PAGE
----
U.S. President Joe Biden says Yemen's civil war must end and pledges to stop U.S. support for Saudi-led offensive operations in the conflict while maintaining support for Saudi Arabia.
Analysts examining the six-year-old war in the Arab world's poorest nation — now in the grips of the world's worst humanitarian crisis — welcome the decision, but some say details need to be worked out.
Nabeel Khoury, a nonresident senior fellow at the Atlantic Council's Rafik Hariri Center for the Middle East, says ending the war in Yemen will achieve key initial goals of the Biden Administration: "restoring the United States' leadership role in international affairs and reducing tensions in the Gulf. In addition, it would be in the best national security interests of the U.S."
Saudi Arabia and its Arab coalition partners found themselves mired in conflict in Yemen after launching a war against Iran-backed Houthi rebels in 2015, in part to contain Iran's growing influence in the Arab Gulf region. A third of Yemen's population, the Shi’ite Houthis say they are fighting a corrupt system but they have also launched missile and drone attacks on Saudi population centers.
Saudi Arabia, as well as Yemen's warring parties, welcomed Biden's statement. Yemen's internationally recognized government, backed by the Saudi coalition, stressed the "importance of supporting diplomatic efforts to resolve the crisis."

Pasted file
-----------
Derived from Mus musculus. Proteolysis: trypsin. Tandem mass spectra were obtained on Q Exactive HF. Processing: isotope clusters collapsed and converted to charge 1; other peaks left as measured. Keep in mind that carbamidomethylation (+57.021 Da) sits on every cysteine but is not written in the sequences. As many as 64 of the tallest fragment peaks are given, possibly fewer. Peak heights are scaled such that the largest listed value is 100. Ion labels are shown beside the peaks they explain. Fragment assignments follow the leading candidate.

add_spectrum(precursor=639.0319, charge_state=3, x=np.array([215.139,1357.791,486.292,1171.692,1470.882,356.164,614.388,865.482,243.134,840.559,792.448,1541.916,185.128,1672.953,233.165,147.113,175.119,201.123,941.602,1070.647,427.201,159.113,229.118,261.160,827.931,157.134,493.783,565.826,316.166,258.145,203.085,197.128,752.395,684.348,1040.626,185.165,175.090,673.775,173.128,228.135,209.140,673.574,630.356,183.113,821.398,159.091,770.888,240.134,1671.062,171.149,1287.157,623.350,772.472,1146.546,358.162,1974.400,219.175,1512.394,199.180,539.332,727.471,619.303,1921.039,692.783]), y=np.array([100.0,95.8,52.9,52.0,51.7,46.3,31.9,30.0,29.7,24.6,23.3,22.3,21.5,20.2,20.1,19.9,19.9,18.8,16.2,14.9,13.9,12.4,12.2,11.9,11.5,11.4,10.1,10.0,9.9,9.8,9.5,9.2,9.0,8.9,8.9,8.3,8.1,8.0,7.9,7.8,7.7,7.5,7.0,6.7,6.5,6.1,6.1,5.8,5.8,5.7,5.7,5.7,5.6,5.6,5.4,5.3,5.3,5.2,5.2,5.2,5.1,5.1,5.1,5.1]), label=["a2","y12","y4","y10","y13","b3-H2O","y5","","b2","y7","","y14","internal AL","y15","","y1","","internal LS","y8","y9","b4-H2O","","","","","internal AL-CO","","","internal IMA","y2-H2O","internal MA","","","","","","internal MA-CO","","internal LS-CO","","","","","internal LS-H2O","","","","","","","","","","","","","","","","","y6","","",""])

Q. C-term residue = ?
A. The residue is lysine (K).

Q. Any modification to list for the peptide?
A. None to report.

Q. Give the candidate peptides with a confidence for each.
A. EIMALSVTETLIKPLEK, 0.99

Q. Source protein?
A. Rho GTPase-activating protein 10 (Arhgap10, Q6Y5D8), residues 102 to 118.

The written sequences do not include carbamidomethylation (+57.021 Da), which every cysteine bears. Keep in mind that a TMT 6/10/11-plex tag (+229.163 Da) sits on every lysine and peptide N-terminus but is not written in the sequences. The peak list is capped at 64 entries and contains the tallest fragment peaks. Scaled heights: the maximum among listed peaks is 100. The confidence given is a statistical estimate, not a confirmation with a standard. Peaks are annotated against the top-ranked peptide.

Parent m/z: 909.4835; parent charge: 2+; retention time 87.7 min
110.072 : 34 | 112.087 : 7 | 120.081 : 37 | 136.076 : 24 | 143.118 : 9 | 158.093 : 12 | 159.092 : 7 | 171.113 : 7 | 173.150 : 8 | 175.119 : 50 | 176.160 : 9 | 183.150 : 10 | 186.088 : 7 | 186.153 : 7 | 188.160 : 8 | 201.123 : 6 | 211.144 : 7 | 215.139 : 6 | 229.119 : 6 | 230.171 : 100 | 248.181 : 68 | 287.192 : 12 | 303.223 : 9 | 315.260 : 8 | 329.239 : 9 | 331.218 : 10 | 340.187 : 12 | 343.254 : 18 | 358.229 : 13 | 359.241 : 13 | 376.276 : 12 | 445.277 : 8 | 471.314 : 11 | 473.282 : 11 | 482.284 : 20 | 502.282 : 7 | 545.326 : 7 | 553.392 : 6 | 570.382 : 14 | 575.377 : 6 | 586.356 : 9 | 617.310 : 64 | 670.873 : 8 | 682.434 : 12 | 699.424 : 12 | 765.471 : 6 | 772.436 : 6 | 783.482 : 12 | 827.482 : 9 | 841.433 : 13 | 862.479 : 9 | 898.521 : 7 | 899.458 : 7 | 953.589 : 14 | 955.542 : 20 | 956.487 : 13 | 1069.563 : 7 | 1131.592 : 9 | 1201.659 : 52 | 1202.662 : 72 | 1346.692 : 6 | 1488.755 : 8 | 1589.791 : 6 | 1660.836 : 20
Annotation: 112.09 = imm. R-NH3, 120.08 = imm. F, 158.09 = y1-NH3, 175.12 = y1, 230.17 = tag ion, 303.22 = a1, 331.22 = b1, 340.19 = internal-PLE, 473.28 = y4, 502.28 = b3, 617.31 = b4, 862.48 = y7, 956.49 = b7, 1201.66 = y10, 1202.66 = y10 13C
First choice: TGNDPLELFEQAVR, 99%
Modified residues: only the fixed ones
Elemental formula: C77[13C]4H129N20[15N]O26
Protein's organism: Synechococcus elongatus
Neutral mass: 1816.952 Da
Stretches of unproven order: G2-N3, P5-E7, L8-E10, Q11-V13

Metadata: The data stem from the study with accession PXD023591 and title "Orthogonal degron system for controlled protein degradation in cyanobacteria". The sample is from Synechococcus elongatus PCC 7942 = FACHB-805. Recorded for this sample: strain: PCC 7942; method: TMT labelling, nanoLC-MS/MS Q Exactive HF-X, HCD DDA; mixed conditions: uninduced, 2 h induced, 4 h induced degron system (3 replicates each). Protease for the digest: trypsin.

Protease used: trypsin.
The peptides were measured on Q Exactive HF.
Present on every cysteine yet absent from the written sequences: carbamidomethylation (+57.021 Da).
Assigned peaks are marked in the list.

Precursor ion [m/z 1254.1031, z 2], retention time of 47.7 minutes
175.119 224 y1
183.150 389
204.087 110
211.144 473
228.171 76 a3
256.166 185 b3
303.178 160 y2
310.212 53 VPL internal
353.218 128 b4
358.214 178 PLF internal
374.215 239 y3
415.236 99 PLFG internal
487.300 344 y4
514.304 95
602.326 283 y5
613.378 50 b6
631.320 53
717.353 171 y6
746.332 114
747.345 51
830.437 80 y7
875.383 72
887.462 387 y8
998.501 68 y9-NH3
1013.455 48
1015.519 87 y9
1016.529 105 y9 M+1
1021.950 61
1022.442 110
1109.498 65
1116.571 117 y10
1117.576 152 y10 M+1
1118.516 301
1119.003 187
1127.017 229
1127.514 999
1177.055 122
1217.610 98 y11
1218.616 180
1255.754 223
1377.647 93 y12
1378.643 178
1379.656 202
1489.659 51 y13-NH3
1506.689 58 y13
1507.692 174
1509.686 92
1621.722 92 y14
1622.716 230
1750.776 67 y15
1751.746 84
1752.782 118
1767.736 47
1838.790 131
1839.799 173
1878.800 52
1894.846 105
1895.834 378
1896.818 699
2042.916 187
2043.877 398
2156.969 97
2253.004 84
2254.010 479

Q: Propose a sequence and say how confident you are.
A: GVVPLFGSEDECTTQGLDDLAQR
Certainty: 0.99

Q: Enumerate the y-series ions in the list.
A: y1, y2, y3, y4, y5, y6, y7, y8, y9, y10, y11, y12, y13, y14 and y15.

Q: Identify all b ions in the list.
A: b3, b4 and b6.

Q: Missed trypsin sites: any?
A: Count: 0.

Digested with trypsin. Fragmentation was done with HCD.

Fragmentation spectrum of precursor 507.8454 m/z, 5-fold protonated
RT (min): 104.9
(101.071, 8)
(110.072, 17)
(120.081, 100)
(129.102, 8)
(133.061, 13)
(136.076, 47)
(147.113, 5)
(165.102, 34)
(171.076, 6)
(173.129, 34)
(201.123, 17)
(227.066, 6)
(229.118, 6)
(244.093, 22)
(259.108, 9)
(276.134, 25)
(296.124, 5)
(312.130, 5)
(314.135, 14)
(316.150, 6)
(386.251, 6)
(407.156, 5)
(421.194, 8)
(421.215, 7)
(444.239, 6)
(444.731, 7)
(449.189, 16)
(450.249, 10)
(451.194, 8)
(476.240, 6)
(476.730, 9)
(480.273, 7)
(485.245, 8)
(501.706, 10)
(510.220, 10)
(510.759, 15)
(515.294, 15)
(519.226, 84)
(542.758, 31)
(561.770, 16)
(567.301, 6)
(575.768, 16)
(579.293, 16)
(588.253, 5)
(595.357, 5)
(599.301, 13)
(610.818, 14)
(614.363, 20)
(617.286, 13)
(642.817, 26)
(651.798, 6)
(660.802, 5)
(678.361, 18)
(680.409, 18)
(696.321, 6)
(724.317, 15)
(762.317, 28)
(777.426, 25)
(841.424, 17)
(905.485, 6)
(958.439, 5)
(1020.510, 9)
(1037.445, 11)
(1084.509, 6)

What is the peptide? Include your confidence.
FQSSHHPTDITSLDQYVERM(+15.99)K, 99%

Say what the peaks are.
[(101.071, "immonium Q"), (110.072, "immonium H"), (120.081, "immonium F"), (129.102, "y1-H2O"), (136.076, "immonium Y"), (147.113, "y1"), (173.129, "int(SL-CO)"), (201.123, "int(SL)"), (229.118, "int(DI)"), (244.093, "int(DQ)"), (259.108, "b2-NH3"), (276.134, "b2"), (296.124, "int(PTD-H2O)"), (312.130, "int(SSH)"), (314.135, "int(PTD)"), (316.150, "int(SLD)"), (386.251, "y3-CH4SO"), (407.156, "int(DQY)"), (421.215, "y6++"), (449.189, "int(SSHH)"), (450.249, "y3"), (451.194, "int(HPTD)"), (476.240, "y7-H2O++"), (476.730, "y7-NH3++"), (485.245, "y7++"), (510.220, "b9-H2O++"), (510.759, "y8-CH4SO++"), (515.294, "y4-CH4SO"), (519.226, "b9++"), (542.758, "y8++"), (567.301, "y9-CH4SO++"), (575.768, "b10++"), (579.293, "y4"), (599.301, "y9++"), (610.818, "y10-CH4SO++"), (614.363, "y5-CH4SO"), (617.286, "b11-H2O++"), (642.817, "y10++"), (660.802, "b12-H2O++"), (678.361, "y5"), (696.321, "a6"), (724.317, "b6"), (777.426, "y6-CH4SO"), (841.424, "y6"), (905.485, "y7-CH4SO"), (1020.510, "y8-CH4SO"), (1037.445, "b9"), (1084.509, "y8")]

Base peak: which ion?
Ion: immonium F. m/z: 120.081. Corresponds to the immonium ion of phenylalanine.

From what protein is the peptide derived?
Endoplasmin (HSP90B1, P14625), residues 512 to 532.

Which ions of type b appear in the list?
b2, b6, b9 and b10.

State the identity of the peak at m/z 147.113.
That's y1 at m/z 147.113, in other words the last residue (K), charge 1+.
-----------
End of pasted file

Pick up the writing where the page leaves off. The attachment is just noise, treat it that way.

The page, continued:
While the Houthis, who control much of the country, including the capital, Sana’a, said they support the approach.
Saudi Deputy Defense Minister Prince Khalid bin Salman said the kingdom looked forward to working with its American partners to "alleviate the humanitarian situation and find a solution to the Yemen crisis, and ensure peace and stability." Adding, that he also appreciated Biden's commitment to help protect Saudi Arabia and its people.
Helen Lackner, a Yemen researcher currently at the University of London's SOAS Middle East Institute, says the development will also benefit the Saudis.
"I'm absolutely convinced the Saudis want to get out. The problem is that they want to get out without being totally humiliated," Lackner said. "And the Houthi are not inclined to make that easy for them. End of 2019, we all thought things would calm down. The war would sort of disappear in 2020 with or without an agreement. Then, the Houthis started the big offensive in Jawf. The Houthis don't totally agree and there are different tendencies within them. But there are definitely strong Houthis who are determined to make things as difficult for the Saudis as they possibly can."
Ahmed Nagi, a nonresident fellow at Beirut's Malcolm H. Kerr Carnegie Middle East Center, also highlights the complexity of Yemen's war.
“Today, we have not just one conflict, actually we have a series of conflicts," Nagi said. "Usually, people say what's happening in Yemen is a conflict between Iran and Saudis and they are fighting each other through their proxies. But if we go deeply inside Yemen, we can find so many conflicts within this big war.”
The U.N. says most of Yemen's 30 million people need some form of aid or protection, with more than 13 million Yemenis facing acute food insecurity. Pentagon officials in recent years warned that neither side will win Yemen's war and it could expand, dragging the U.S. into a wider regional conflict.